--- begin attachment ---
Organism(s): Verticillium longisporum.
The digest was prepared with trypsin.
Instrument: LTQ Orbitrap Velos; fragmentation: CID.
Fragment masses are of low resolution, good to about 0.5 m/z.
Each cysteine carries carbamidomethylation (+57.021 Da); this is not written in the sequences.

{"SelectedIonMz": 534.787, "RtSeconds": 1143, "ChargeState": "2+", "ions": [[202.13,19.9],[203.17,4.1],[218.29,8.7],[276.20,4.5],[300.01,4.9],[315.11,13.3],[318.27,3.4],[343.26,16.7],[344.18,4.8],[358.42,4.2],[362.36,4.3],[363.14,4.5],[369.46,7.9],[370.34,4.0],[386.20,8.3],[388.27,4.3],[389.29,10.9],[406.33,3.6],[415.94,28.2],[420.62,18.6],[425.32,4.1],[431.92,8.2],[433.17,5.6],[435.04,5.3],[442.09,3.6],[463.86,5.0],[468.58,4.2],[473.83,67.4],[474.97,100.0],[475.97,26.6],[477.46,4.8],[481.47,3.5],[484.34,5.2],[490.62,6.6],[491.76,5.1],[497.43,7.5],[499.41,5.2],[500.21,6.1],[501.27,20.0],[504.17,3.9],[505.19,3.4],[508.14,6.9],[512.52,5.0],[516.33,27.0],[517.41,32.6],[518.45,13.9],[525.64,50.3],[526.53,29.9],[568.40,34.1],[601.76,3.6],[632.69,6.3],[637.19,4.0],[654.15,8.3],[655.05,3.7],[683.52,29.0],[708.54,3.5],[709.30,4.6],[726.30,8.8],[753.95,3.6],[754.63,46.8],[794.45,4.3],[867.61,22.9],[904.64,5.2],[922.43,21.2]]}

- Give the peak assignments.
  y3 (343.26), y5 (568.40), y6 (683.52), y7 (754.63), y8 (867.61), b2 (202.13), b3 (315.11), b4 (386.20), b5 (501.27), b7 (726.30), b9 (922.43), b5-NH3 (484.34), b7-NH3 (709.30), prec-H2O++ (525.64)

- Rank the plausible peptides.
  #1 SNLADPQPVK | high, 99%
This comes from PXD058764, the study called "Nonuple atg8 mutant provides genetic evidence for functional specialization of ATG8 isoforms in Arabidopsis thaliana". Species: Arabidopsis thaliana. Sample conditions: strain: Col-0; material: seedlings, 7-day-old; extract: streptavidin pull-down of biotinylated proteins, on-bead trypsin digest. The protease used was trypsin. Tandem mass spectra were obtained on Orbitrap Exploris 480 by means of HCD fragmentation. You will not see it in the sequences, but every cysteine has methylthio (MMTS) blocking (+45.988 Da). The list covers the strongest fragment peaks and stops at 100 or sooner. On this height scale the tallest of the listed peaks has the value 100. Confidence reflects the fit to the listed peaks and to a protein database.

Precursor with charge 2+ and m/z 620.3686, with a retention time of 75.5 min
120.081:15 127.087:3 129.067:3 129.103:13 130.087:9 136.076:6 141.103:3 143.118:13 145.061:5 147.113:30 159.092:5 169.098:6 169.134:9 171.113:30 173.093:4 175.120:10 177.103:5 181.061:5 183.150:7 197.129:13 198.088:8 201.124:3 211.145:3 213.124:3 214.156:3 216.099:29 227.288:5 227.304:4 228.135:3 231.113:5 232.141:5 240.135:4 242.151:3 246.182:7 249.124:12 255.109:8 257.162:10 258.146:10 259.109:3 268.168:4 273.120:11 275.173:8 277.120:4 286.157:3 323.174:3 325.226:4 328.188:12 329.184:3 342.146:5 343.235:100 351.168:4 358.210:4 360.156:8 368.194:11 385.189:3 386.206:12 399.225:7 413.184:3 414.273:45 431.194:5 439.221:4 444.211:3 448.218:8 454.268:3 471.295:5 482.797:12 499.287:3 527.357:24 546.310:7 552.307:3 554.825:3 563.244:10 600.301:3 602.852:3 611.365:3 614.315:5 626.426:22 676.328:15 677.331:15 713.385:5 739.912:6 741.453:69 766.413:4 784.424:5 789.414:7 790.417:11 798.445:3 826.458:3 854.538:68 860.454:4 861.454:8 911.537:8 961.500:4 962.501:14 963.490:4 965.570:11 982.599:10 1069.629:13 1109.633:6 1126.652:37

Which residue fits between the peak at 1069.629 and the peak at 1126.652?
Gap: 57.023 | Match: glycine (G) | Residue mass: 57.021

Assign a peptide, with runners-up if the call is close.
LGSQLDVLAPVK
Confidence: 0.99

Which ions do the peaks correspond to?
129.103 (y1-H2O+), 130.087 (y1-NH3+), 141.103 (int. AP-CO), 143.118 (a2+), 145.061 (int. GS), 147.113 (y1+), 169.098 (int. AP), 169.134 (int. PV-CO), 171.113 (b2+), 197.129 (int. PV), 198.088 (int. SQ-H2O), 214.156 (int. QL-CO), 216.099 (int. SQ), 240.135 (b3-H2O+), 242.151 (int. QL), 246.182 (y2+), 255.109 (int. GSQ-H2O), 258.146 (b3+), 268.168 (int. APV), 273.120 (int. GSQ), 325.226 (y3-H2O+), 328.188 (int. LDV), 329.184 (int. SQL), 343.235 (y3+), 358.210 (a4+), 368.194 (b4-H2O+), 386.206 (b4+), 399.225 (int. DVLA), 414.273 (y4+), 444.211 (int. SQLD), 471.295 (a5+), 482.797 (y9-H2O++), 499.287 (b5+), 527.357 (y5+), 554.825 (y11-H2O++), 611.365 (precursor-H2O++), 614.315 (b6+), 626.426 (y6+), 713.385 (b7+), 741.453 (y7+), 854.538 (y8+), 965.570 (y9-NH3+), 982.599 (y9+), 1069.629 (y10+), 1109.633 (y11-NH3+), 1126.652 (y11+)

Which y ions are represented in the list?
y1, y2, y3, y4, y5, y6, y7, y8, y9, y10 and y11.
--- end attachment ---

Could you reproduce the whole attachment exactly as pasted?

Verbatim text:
Organism(s): Verticillium longisporum.
The digest was prepared with trypsin.
Instrument: LTQ Orbitrap Velos; fragmentation: CID.
Fragment masses are of low resolution, good to about 0.5 m/z.
Each cysteine carries carbamidomethylation (+57.021 Da); this is not written in the sequences.

{"SelectedIonMz": 534.787, "RtSeconds": 1143, "ChargeState": "2+", "ions": [[202.13,19.9],[203.17,4.1],[218.29,8.7],[276.20,4.5],[300.01,4.9],[315.11,13.3],[318.27,3.4],[343.26,16.7],[344.18,4.8],[358.42,4.2],[362.36,4.3],[363.14,4.5],[369.46,7.9],[370.34,4.0],[386.20,8.3],[388.27,4.3],[389.29,10.9],[406.33,3.6],[415.94,28.2],[420.62,18.6],[425.32,4.1],[431.92,8.2],[433.17,5.6],[435.04,5.3],[442.09,3.6],[463.86,5.0],[468.58,4.2],[473.83,67.4],[474.97,100.0],[475.97,26.6],[477.46,4.8],[481.47,3.5],[484.34,5.2],[490.62,6.6],[491.76,5.1],[497.43,7.5],[499.41,5.2],[500.21,6.1],[501.27,20.0],[504.17,3.9],[505.19,3.4],[508.14,6.9],[512.52,5.0],[516.33,27.0],[517.41,32.6],[518.45,13.9],[525.64,50.3],[526.53,29.9],[568.40,34.1],[601.76,3.6],[632.69,6.3],[637.19,4.0],[654.15,8.3],[655.05,3.7],[683.52,29.0],[708.54,3.5],[709.30,4.6],[726.30,8.8],[753.95,3.6],[754.63,46.8],[794.45,4.3],[867.61,22.9],[904.64,5.2],[922.43,21.2]]}

- Give the peak assignments.
  y3 (343.26), y5 (568.40), y6 (683.52), y7 (754.63), y8 (867.61), b2 (202.13), b3 (315.11), b4 (386.20), b5 (501.27), b7 (726.30), b9 (922.43), b5-NH3 (484.34), b7-NH3 (709.30), prec-H2O++ (525.64)

- Rank the plausible peptides.
  #1 SNLADPQPVK | high, 99%
This comes from PXD058764, the study called "Nonuple atg8 mutant provides genetic evidence for functional specialization of ATG8 isoforms in Arabidopsis thaliana". Species: Arabidopsis thaliana. Sample conditions: strain: Col-0; material: seedlings, 7-day-old; extract: streptavidin pull-down of biotinylated proteins, on-bead trypsin digest. The protease used was trypsin. Tandem mass spectra were obtained on Orbitrap Exploris 480 by means of HCD fragmentation. You will not see it in the sequences, but every cysteine has methylthio (MMTS) blocking (+45.988 Da). The list covers the strongest fragment peaks and stops at 100 or sooner. On this height scale the tallest of the listed peaks has the value 100. Confidence reflects the fit to the listed peaks and to a protein database.

Precursor with charge 2+ and m/z 620.3686, with a retention time of 75.5 min
120.081:15 127.087:3 129.067:3 129.103:13 130.087:9 136.076:6 141.103:3 143.118:13 145.061:5 147.113:30 159.092:5 169.098:6 169.134:9 171.113:30 173.093:4 175.120:10 177.103:5 181.061:5 183.150:7 197.129:13 198.088:8 201.124:3 211.145:3 213.124:3 214.156:3 216.099:29 227.288:5 227.304:4 228.135:3 231.113:5 232.141:5 240.135:4 242.151:3 246.182:7 249.124:12 255.109:8 257.162:10 258.146:10 259.109:3 268.168:4 273.120:11 275.173:8 277.120:4 286.157:3 323.174:3 325.226:4 328.188:12 329.184:3 342.146:5 343.235:100 351.168:4 358.210:4 360.156:8 368.194:11 385.189:3 386.206:12 399.225:7 413.184:3 414.273:45 431.194:5 439.221:4 444.211:3 448.218:8 454.268:3 471.295:5 482.797:12 499.287:3 527.357:24 546.310:7 552.307:3 554.825:3 563.244:10 600.301:3 602.852:3 611.365:3 614.315:5 626.426:22 676.328:15 677.331:15 713.385:5 739.912:6 741.453:69 766.413:4 784.424:5 789.414:7 790.417:11 798.445:3 826.458:3 854.538:68 860.454:4 861.454:8 911.537:8 961.500:4 962.501:14 963.490:4 965.570:11 982.599:10 1069.629:13 1109.633:6 1126.652:37

Which residue fits between the peak at 1069.629 and the peak at 1126.652?
Gap: 57.023 | Match: glycine (G) | Residue mass: 57.021

Assign a peptide, with runners-up if the call is close.
LGSQLDVLAPVK
Confidence: 0.99

Which ions do the peaks correspond to?
129.103 (y1-H2O+), 130.087 (y1-NH3+), 141.103 (int. AP-CO), 143.118 (a2+), 145.061 (int. GS), 147.113 (y1+), 169.098 (int. AP), 169.134 (int. PV-CO), 171.113 (b2+), 197.129 (int. PV), 198.088 (int. SQ-H2O), 214.156 (int. QL-CO), 216.099 (int. SQ), 240.135 (b3-H2O+), 242.151 (int. QL), 246.182 (y2+), 255.109 (int. GSQ-H2O), 258.146 (b3+), 268.168 (int. APV), 273.120 (int. GSQ), 325.226 (y3-H2O+), 328.188 (int. LDV), 329.184 (int. SQL), 343.235 (y3+), 358.210 (a4+), 368.194 (b4-H2O+), 386.206 (b4+), 399.225 (int. DVLA), 414.273 (y4+), 444.211 (int. SQLD), 471.295 (a5+), 482.797 (y9-H2O++), 499.287 (b5+), 527.357 (y5+), 554.825 (y11-H2O++), 611.365 (precursor-H2O++), 614.315 (b6+), 626.426 (y6+), 713.385 (b7+), 741.453 (y7+), 854.538 (y8+), 965.570 (y9-NH3+), 982.599 (y9+), 1069.629 (y10+), 1109.633 (y11-NH3+), 1126.652 (y11+)

Which y ions are represented in the list?
y1, y2, y3, y4, y5, y6, y7, y8, y9, y10 and y11.